New here (and hopefully in the right place), looking for some opinions/advice in relation to importing 3D models/surveys from Agisoft Photoscan into ArchiCAD. I am a surveyor using PS to create point clouds and 3D models from UAV (drone) data capture. I have a client using ArchiCAD and the idea is to be able to provide a file that can be directly exported from PS to ArchiCAD in the most direct way possible and with the least amount of processing on the client side (i.e. manually tracing from the mesh). Most jobs involve surveying an existing building, which generally then becomes adapted and/or extended. Topo surveys are less of an issue.
I can create a mesh from the point cloud data (as .e57), which can also be converted to a 3DS file. The problem with this is that even a regular surface (render etc.) creates many faces in the mesh, and features cannot be easily distinguished. I would like to be able to provide a file that an Architectural practice can take directly and import without having to then spend hours tinkering with in order to be of use.
Accuracy was previously an issue, but this is now resolved by the use of GPS ground stations in the survey data.
Does anyone have any experience of this, and any suggestions for the import process? Any thoughts would be most welcome.
nathanw wrote: The idea is to be able to provide a file that can be directly exported from PS to ArchiCAD in the most direct way possible and with the least amount of processing on the client side...
Good news: as you figured out by now, you can export your point clouds to ARCHICAD without any problems. ARCHICAD will read them fine, but they will be just that — non-intejligent point clouds and ARCHICAD user will have to trace over them with building elements.
nathanw wrote: I can create a mesh from the point cloud data (as .e57), which can also be converted to a 3DS file. The problem with this is that even a regular surface (render etc.) creates many faces in the mesh, and features cannot be easily distinguished.
Bad news: you did everything correctly, but there are no currently available software algorithms that would mesh your 3D point cloud with a reasonable (read — intelligent) mesh. None. Period. All available meshing algorithms are dumb and the only option you have is to "simplify" the mesh, meaning lower the number of triangles to a specific number. Naturally, this simplification will lead to loss of details, as all surfaces are "simplified" proportionally.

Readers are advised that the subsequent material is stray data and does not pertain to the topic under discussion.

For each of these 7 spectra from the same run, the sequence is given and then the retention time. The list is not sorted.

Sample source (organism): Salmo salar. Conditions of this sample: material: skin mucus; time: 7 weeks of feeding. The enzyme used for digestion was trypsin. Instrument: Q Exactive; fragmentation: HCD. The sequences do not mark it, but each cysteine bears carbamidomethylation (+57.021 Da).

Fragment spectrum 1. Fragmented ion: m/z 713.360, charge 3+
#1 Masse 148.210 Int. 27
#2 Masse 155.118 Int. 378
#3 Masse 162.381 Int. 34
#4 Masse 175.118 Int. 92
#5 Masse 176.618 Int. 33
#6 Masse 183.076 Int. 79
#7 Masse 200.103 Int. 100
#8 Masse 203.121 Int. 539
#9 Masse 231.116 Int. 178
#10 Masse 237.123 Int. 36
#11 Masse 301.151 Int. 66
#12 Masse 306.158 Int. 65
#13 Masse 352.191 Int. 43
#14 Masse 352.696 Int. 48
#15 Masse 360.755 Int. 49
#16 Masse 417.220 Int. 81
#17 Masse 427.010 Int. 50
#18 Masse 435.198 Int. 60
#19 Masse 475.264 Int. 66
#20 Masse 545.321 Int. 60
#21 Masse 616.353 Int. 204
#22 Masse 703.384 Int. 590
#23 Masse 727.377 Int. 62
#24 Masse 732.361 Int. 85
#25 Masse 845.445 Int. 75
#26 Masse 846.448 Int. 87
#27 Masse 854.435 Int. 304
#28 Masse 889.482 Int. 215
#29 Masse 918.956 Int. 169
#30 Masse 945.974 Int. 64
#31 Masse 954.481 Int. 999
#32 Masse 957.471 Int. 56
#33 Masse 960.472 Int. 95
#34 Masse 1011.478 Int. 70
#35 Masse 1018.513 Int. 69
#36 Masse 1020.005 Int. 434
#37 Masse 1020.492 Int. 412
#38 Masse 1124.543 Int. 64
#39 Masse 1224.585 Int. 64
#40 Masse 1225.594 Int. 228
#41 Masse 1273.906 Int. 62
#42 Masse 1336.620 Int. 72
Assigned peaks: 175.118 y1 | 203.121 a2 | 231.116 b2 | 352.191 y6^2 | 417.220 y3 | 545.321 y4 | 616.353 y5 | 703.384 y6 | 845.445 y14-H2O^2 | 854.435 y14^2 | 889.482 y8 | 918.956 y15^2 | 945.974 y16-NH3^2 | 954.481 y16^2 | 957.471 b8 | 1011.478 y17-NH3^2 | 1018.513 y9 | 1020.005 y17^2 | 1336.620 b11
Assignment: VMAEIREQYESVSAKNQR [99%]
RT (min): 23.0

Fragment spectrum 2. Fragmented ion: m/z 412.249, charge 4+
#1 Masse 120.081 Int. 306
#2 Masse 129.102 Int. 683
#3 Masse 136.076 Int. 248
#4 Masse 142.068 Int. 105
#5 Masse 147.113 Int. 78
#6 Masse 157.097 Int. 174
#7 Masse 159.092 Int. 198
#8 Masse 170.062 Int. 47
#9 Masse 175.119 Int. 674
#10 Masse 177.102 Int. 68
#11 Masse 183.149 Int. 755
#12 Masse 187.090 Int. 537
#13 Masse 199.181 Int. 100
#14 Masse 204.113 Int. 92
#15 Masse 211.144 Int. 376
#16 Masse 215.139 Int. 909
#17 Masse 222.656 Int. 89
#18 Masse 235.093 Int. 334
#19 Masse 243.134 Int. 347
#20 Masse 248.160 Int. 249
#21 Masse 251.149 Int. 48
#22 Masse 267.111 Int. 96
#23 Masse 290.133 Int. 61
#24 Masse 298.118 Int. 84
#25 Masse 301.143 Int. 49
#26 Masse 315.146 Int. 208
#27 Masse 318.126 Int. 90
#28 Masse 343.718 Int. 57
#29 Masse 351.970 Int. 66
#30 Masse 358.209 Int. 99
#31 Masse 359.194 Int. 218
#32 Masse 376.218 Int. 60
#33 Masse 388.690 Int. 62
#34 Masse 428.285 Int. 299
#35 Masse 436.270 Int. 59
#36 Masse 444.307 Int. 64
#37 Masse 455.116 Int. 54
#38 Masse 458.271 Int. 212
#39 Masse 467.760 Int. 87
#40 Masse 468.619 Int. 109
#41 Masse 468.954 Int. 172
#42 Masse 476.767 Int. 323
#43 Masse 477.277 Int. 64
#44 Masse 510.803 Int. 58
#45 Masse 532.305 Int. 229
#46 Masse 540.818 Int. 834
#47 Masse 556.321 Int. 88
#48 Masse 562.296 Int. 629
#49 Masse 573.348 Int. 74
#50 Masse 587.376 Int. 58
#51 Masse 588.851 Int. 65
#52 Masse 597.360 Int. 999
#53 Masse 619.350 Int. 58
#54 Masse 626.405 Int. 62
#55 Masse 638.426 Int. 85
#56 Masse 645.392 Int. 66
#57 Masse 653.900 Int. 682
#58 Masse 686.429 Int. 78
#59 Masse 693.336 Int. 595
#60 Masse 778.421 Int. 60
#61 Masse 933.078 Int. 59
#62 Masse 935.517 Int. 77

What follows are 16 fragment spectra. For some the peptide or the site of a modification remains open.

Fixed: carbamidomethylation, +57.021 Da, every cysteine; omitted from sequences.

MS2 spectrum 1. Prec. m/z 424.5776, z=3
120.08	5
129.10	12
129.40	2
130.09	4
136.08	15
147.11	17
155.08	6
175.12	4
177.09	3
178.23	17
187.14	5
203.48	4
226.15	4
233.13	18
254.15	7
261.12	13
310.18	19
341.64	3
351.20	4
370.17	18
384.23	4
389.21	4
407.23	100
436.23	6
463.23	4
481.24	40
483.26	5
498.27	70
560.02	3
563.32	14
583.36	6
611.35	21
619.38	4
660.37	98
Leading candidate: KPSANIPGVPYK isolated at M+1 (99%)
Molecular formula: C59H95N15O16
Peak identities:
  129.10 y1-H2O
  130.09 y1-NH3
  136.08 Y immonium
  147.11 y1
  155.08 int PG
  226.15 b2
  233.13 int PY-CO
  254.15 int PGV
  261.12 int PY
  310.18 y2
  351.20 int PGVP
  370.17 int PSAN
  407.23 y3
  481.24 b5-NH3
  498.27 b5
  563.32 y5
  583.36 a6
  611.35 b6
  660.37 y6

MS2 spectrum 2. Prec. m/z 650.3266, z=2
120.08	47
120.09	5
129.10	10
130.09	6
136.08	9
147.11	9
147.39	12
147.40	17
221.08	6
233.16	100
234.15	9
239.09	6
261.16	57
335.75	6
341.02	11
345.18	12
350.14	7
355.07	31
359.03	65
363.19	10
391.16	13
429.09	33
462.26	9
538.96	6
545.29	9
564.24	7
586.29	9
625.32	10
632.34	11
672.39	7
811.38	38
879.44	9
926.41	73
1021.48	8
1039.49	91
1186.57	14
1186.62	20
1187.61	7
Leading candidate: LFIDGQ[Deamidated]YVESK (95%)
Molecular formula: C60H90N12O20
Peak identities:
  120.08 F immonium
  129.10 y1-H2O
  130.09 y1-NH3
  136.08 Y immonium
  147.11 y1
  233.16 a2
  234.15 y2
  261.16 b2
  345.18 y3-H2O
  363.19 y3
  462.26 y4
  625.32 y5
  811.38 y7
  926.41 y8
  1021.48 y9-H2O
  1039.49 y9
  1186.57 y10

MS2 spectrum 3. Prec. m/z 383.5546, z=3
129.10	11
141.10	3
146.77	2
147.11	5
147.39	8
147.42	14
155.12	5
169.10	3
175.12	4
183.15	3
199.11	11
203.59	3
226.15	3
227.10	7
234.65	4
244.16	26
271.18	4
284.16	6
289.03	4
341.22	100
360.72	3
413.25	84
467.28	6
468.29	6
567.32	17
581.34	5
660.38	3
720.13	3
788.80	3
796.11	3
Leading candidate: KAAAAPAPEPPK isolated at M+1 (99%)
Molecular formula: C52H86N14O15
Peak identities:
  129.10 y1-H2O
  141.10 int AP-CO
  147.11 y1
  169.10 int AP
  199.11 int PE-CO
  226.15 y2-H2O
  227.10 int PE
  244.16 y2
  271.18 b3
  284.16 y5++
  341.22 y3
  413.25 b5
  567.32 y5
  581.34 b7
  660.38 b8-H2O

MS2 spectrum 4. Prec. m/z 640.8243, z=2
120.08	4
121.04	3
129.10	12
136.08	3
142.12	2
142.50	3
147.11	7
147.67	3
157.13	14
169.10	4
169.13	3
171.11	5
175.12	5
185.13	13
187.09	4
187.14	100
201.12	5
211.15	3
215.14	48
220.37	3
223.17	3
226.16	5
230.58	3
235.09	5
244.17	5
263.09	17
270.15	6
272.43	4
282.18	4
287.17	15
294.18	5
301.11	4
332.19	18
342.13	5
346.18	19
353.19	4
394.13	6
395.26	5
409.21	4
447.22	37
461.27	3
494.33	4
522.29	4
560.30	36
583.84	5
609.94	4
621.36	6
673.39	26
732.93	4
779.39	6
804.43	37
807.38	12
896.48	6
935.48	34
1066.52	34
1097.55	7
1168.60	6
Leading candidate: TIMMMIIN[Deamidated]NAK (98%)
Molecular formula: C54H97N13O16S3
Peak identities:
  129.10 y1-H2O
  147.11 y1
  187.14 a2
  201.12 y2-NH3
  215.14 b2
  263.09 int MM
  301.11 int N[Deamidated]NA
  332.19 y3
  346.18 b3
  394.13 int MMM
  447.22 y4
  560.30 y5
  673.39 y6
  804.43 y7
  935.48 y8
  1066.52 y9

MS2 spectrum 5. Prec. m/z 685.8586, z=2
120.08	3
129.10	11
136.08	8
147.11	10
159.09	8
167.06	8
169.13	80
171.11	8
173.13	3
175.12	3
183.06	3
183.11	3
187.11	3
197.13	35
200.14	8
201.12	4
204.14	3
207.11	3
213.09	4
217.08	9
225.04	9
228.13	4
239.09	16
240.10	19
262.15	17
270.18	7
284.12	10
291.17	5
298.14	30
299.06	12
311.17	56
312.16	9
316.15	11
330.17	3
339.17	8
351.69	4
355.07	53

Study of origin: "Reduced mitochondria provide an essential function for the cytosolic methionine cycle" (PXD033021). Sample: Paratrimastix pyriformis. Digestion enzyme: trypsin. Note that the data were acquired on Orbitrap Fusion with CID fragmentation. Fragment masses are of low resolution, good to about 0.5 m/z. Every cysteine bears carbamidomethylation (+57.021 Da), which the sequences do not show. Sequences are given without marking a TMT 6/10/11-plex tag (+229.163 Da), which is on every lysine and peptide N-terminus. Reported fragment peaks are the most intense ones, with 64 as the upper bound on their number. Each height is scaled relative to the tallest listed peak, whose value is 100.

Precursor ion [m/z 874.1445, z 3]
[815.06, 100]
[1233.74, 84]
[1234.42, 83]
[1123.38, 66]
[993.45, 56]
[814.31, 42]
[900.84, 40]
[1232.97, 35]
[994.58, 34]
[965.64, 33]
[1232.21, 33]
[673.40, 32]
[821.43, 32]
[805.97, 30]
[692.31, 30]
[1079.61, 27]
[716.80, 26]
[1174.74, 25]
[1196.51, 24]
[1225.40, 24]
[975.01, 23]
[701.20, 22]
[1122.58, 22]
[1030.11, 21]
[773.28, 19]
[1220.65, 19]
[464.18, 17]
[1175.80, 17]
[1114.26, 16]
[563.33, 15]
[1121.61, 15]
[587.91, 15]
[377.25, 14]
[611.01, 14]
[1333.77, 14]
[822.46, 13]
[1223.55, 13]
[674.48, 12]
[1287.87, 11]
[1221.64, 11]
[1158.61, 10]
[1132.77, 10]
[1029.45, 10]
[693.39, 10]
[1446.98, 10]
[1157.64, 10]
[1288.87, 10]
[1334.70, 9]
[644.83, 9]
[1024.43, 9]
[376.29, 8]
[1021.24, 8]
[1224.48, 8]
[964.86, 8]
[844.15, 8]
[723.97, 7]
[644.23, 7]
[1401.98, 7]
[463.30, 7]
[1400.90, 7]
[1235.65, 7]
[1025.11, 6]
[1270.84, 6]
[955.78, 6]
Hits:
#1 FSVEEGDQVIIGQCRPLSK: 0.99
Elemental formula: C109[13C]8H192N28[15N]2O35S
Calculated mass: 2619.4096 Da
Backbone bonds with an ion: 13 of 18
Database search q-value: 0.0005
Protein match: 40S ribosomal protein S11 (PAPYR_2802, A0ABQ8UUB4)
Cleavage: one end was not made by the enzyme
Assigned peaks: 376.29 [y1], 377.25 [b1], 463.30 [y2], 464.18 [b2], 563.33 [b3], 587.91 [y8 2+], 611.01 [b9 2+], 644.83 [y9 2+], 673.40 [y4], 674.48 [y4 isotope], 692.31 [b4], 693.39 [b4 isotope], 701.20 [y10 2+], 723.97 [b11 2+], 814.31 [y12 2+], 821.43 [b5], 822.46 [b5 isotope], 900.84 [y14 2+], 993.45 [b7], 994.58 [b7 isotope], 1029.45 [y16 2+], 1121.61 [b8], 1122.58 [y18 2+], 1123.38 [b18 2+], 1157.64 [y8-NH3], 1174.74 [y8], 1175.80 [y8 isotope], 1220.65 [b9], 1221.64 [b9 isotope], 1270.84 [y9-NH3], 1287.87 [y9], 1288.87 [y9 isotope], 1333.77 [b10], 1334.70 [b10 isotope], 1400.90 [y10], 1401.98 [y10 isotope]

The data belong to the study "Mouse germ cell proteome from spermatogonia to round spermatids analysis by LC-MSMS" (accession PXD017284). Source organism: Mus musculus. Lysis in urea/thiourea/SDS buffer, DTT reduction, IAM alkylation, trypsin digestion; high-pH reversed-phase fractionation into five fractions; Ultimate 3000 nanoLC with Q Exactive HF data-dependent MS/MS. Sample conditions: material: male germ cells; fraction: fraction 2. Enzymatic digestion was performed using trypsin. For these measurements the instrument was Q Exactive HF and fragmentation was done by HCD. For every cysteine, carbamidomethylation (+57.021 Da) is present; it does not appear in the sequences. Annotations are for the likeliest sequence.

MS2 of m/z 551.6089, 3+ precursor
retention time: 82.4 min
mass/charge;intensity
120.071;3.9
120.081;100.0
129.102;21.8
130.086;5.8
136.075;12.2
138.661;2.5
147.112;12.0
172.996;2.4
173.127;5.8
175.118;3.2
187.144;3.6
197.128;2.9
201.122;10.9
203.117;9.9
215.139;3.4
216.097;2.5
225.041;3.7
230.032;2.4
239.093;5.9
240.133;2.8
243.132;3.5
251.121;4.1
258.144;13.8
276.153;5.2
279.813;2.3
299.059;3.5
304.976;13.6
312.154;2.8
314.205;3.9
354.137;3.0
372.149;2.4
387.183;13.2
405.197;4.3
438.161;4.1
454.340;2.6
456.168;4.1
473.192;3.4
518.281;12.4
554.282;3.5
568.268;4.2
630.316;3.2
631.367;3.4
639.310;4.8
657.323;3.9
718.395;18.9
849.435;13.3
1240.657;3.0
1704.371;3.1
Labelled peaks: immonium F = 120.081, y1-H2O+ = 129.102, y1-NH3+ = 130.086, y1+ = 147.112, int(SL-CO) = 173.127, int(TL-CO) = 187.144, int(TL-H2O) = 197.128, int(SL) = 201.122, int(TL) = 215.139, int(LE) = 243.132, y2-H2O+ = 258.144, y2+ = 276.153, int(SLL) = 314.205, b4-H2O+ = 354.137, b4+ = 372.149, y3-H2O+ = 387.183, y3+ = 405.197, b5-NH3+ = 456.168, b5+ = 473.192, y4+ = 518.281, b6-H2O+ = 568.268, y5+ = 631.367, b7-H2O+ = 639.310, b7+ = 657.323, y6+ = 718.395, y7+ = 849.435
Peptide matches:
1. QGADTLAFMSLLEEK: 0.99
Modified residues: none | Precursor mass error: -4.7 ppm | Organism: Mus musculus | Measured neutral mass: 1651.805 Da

Notes for the future. As it happens, one of the development projects I am currently working on is a solution for this exact problem (turing 3D scan into intelligent model), but given the fact that very few people I talked to understand the importance of this development in particular and BIM in general it is hard to get it to the market.
Thanks for the reply Anton. This is pretty much exactly where I got to! It is something that could have multiple applications. As I mentioned, almost all of my projects involve some kind of extension/alteration to an existing building. For now I may resort to employing someone who specialises in 3D modelling to trace over the point cloud as you suggest, but it is far from ideal!
I would be very interested to hear how your development goes and will be keeping an eye on this as it develops.
Thank you, Barry.
Yes I did read that post and I would like to explain where I stand in relation to Pointfuse, PointCab4BIMm and similar offers mentioned in that thread.
All current companies offer similar services in meshing your point cloud and sometimes (in case of Mesh Generator) converting those meshes to very specific ARCHICAD element (morph or shell).
Pointfuse went a bit further along as, after meshing your point cloud, they offer an ability to break away certain objects into separate meshes. Not a new concept ether. This break-mesh-away concept was developed for game development and works great, but not for Architecture, as the resulting meshes are just as dumb as the first one. You just have more of them.
Other than that, no matter what software or service you use the result is the same. You get a dumb mesh of your point cloud that you still have to trace over (even in your own example of a castle).
I think the work needs to go in a rather different direction. We, for instance, working (albeit slowly) on an application that can result in you taking your iPad to a site, walk around the building and come out a few minutes later with usable ARCHICAD model that will require no additional work. It sounds really weird, but this how it will work for everybody in a decade or so.